Filed Under: Soft Drinks

1960s radicals lead the charge against… soda pop?

When the board of the Los Angeles Unified School District voted to ban soft drinks last month, they had a silent partner: the Center for Food and Justice, a “project” of the “Urban and Environmental Policy Institute” at Occidental College. This academic activist hotbed is funded by the California Endowment, the California Wellness Foundation, the W.K. Kellogg Foundation, the U.S. Department of Agriculture, and the Public Health Institute (which has its own anti-soda axe to grind).

The Public Health Institute, by the way, has also produced “research” for the Center for Science in the Public Interest, including “Wallet to Waistline,” the report responsible for the startling news that larger meals give you more calories.

But back to Occidental College. The Center for Food and Justice (CFJ) has produced a report outlining the methods that were employed to convince the Los Angeles school board to do away with Coke and Pepsi.

The report, “Challenging the Soda Companies,” aims to be a blueprint for future anti-corporate efforts in academia. It calls anti-soda efforts in schools “a significant organizing opportunity” for food activists in California. It’s clear that CFJ’s strategy continues to be effective: on the heels of the L.A. decision, the Fresno school district now has a majority of school board members who are committed to a soda-pop ban.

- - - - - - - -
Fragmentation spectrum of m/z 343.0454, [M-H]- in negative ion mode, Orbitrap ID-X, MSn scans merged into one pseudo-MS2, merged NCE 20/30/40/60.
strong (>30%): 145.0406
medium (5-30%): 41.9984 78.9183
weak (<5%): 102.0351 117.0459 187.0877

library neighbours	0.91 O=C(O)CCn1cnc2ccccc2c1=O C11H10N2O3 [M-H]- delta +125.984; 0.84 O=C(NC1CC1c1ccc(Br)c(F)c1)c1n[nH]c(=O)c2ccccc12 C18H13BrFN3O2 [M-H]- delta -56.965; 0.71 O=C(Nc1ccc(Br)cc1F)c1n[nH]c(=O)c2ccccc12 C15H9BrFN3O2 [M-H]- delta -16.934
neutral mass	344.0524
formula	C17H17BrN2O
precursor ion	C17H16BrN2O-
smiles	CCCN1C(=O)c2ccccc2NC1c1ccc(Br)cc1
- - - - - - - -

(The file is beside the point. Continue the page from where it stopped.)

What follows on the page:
While the report itself is telling enough, we found it most interesting to look at its authors. Here, then, is some basic information about those who were really behind the L.A. decision:

Robert Gottlieb, who runs CFJ’s parent group, is (according to LA Weekly) a former organizer with Students for a Democratic Society (SDS), the militant 1960s protest group that spawned the violent Weather Underground movement.

Neelam Sharma, the program manager for CFJ’s “Healthy School Food Coalition,” is a player in the New Black Panther movement (recently re-named the “New Panther Vanguard”). He is one of three people who have written the most for the Panthers on the subject of slavery reparations.

Mark Vallianatos, who directs CFJ’s research program, was until 2000 an international trade lawyer with Friends of the Earth (FoE). He was among FoE’s spokespersons on trade issues during the months leading up to the now-famous 1999 WTO riots in Seattle.

Michelle Mascarenhas, a CFJ “associate,” was (again, according to LA Weekly) the acknowledged ringleader of anti-biotech protests held in 2000 against Trader Joe’s grocery stores in California.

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